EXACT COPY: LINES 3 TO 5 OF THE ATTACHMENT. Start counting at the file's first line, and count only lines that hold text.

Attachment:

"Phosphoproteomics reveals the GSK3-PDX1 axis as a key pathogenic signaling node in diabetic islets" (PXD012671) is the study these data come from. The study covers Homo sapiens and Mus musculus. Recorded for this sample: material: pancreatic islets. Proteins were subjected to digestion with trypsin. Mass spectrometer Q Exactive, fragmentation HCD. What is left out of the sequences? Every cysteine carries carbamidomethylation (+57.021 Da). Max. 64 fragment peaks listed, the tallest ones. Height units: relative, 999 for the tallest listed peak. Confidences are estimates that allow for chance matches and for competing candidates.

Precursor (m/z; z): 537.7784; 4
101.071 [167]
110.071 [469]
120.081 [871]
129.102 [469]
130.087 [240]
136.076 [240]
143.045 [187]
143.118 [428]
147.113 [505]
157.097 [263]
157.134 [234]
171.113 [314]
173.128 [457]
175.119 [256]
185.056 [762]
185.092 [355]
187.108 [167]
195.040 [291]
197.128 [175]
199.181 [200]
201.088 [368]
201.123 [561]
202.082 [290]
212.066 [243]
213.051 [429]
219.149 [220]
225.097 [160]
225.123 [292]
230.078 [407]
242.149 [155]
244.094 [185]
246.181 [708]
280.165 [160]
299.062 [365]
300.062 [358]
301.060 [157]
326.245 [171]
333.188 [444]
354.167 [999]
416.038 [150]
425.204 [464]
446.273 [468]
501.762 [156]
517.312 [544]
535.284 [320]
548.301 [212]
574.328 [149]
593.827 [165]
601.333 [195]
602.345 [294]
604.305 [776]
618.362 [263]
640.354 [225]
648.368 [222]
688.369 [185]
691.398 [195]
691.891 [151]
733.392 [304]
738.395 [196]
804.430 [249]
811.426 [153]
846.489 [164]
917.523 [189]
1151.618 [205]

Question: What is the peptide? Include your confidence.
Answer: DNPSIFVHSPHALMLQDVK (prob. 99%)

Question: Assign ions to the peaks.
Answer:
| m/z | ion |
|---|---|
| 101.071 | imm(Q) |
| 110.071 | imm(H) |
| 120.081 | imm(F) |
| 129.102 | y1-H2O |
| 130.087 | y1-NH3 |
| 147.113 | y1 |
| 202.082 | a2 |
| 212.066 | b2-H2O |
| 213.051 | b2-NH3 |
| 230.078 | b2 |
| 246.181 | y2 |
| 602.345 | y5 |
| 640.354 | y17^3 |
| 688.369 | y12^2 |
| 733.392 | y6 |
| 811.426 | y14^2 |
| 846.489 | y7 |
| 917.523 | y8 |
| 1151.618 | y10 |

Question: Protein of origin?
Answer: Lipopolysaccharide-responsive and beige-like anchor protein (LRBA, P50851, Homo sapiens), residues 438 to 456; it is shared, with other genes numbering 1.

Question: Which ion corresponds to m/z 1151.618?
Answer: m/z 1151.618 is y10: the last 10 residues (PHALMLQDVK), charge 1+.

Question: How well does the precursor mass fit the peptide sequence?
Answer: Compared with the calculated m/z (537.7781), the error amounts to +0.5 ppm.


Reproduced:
101.071 [167]
110.071 [469]
120.081 [871]